Many of you may have worried that literary Brooklyn wasn’t macho enough, what with all the female authors, and the important female editors, and all the attention paid to ladyissues, and all those memoirs you heard about from those women who read comic books when they were kids in Brooklyn and then something something. Let me tell you: Martin Amis just pulled your fat out of the fire, who doggie! He’s mannin’ up the borough right and left! He gestures out the window of his brownstone “Out there, it’s Arcadian,” he said. “It’s prelapsarian. It’s like living in the ’50s.”
You know what I love about the ‘50s? The rigid racial apartheid. That’s the best part, seriously. Oh, shit, no—I messed up—the crippling sexism and hatred of homosexuality. No, no—goddamnit! I’m going back to the rigid racial apartheid thing I said just now. That’s the best. It’s like having 3 favorite flavors of evil! That’s why the ‘50s are so tempting and delicious: just far enough away to see recognizable humans betraying their dearest in the service of ideology, just close enough that you know they knew better.Oh my. Look at that leap. With one mighty bound the author (Belle Waring, the sort of name that an Amis character might bear) takes leave of her usually finely-honed senses and lands in a student newspaper editorial about the unfairness of it all. All it took was for her subject to mention the 50s and Ms Waring is in the Twilight Zone, playing that old family favourite, Guilt By Word Association.
I suppose she must have seen a lot of those movies where the villain is always handsome, cultivated and English. Perhaps it is Marty's use of words like Arcadian and prelapsarian that frighten Belle so. Perhaps it is that she finds herself agreeing with him. Perhaps she fears a terrible beauty being being born in Brooklyn, that Marty will take them all back to the '50s and she will have to wear a girdle and cook with spam.
But then, this always happens. Marty has a new novel out and folk get frit. Hordes of scribblers denounce him for his many transgressions, sins that began back in the '80s with having his teeth done and which have multiplied since. The scribblers go to the cuttings, to find records of what he said during previous launch periods, sayings with which he can be condemned. They point fingers, they accuse. His book sells.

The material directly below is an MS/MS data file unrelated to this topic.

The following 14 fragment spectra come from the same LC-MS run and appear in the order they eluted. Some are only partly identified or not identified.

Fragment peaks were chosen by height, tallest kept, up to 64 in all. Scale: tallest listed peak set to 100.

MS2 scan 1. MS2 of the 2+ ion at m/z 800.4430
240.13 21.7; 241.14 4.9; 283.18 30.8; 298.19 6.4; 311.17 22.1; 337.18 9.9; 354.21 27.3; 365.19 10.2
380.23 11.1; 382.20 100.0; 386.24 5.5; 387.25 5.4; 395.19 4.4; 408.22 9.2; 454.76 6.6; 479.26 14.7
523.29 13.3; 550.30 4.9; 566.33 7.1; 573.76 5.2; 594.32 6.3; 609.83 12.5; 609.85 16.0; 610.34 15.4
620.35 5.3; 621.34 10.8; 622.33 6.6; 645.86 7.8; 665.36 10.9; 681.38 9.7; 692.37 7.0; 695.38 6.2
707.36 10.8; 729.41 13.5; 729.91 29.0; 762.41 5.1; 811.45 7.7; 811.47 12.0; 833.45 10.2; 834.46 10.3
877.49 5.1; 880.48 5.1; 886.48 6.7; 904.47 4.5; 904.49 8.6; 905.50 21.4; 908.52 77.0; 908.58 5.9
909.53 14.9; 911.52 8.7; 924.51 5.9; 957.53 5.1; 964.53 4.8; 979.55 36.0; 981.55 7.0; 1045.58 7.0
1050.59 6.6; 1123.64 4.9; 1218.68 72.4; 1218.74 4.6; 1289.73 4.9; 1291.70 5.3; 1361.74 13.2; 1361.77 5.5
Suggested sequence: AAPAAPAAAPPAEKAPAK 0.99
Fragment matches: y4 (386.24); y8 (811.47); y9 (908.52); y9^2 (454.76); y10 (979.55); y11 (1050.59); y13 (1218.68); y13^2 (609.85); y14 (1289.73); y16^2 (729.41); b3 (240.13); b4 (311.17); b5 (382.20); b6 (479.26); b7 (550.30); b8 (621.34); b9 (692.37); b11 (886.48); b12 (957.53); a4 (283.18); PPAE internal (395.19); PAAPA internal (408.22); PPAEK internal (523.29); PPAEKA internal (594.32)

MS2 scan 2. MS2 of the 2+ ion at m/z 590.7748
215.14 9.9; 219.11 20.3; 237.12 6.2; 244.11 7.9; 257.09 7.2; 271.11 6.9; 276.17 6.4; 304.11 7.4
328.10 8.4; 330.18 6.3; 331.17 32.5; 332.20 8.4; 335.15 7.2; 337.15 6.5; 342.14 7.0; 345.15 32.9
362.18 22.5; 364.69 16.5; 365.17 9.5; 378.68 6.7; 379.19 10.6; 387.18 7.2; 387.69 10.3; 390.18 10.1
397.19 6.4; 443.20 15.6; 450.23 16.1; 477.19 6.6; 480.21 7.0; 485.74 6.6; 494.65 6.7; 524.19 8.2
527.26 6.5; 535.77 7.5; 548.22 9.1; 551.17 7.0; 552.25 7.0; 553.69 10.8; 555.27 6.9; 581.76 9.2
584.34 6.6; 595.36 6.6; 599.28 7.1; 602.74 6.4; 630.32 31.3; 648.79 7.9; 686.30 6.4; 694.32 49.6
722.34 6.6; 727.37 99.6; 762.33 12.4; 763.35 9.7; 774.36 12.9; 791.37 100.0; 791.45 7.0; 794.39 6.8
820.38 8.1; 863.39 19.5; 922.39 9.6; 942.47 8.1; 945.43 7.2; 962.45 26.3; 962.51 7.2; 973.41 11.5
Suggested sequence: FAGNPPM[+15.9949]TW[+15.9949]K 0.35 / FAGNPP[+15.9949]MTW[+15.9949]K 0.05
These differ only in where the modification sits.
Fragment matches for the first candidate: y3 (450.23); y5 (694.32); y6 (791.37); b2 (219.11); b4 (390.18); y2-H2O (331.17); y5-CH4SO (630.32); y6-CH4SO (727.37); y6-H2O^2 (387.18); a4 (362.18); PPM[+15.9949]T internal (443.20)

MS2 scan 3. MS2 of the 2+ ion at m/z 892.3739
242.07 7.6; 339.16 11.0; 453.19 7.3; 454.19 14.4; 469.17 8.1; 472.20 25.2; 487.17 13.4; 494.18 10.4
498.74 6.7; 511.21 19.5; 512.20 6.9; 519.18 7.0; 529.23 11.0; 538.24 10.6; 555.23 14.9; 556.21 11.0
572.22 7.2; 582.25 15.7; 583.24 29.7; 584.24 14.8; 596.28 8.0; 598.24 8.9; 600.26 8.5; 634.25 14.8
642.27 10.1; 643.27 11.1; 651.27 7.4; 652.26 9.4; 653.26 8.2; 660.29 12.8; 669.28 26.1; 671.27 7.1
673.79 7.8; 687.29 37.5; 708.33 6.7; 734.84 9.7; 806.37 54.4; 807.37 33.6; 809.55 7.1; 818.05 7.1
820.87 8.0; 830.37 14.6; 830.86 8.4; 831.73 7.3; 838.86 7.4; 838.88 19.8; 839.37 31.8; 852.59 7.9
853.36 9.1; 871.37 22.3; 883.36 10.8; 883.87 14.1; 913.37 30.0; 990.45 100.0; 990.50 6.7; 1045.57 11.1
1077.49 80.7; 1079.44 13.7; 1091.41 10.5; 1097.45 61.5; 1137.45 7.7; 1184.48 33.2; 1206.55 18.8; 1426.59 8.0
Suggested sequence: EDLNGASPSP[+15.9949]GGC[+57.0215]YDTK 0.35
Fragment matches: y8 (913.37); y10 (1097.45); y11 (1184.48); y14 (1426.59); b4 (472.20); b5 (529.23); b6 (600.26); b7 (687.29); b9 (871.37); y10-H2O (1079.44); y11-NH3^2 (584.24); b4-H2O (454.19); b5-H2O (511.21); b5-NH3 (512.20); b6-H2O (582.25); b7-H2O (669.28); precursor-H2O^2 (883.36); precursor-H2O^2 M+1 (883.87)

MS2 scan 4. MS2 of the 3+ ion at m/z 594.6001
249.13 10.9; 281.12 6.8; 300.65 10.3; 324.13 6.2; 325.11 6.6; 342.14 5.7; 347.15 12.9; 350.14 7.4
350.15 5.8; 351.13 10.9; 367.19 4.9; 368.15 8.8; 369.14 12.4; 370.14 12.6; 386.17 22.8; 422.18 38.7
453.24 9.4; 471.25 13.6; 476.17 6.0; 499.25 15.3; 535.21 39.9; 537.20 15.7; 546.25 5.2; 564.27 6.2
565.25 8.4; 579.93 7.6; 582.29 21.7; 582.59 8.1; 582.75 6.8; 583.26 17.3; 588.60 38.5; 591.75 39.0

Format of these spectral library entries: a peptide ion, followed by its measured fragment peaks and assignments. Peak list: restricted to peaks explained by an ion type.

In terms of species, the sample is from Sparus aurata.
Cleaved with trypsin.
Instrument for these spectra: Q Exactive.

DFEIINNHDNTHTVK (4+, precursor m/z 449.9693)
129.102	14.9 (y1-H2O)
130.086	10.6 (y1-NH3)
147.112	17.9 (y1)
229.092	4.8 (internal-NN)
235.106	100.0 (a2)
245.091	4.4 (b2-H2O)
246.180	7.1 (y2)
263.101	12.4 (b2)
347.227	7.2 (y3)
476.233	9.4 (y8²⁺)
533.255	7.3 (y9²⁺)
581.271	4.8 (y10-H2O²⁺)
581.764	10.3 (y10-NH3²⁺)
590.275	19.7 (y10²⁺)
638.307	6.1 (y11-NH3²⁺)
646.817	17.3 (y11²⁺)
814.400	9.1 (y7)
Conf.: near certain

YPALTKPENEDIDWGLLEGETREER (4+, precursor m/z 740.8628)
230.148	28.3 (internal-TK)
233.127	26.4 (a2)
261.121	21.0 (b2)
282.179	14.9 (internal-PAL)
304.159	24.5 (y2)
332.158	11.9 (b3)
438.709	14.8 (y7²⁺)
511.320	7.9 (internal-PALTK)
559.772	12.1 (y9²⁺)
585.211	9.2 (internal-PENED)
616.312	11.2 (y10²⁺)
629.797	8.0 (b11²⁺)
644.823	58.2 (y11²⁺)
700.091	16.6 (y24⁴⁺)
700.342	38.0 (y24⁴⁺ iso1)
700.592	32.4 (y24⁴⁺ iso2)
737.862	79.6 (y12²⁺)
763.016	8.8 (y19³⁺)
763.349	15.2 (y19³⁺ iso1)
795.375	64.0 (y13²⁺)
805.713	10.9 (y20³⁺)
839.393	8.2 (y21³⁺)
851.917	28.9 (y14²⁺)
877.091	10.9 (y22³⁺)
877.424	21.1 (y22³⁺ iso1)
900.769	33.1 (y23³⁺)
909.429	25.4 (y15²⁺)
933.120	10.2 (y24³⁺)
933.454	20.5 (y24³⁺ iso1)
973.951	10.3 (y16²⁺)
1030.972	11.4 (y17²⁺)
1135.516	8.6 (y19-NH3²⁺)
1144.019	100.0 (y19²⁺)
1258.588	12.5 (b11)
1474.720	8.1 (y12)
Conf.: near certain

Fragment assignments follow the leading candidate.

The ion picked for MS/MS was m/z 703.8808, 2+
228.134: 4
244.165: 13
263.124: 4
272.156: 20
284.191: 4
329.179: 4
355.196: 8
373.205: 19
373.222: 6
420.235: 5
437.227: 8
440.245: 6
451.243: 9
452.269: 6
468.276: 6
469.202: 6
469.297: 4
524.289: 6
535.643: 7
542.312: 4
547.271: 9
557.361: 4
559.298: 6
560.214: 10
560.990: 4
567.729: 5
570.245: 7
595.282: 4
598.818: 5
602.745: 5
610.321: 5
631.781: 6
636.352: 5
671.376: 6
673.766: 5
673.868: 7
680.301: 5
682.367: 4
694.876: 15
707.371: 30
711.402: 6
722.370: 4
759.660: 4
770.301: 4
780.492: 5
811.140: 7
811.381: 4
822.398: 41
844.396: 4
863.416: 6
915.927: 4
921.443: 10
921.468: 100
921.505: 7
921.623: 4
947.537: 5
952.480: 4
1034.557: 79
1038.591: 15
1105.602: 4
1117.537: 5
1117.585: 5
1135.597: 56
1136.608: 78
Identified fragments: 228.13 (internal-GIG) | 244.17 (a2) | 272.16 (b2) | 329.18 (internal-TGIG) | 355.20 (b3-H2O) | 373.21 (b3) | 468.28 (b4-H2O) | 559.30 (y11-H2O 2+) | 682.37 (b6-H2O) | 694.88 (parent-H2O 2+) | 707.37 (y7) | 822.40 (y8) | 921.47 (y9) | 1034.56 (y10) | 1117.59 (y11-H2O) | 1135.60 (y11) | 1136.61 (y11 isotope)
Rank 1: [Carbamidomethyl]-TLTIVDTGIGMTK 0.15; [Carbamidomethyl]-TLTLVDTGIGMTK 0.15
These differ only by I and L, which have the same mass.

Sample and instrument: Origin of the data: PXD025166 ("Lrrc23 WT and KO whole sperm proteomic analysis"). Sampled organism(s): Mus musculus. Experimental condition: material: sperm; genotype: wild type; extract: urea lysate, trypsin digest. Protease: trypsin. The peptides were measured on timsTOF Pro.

This time it is worse. Marty and his wife, Isabella Fonseca, a native New Yorker, have moved to Brooklyn. For his British critics, this is betrayal; for the Americans, it is colonization. No wonder Belle is so unnerved. He is now amongst them, in New York. He has bought a castle in Brooklyn. He gestures out the window of his brownstone.
Look, Fenton; see how innocent it all is. These little people, going about their little lives. They only want what is due to them: life, liberty and the pursuit of happiness. They know noting of our ways, of we literary people. They know nothing of Oxford or the New Statesman. The know still less of the fate that shall befall them soon, of what we shall do in this little town.
Or something like that. What is it about Marty that moves the scribblers so? Why are they so frightened of him? Few of his critics, I hasten to add, are bookish types. It is not the quality of the latest novel nor its content that troubles them. Few appear to have any knowledge of his writing or indeed of literary fiction in general; I learned of this particular diatribe from a local bore who reads nothing more demanding than the novelisations of science-fiction TV series. Yet all of them have opinions about Amis fils. No other living writer causes so much fuss, just for the fact of his existence.Do you feel something in the air, Fenton? It's fizzing, isn't it?
What can it be? Is it that he is clever and funny? Do the authoritarian left dislike him because he might make fun of them? Or is it that he is a better writer than his critics? Nobody likes a smart alec. Or perhaps the cause lies in that second paragraph Belle quotes from the NYT:
At a certain point Mr. Amis unwedged himself and slipped out to smoke a cigarette on the sidewalk, looking vaguely menacing under a street lamp. “I’ve sort of hung out with a few thugs all my life,” he said later. “I love thugs. I’m keen on them.”
No, not the thugs; the cigarette: Martin Amis is the only living smoker in New York. That is the problem. Everybody else gave up years ago but still yearns for a cigarette. And there he is, on the streets of New York, smoking. Oh, the temerity.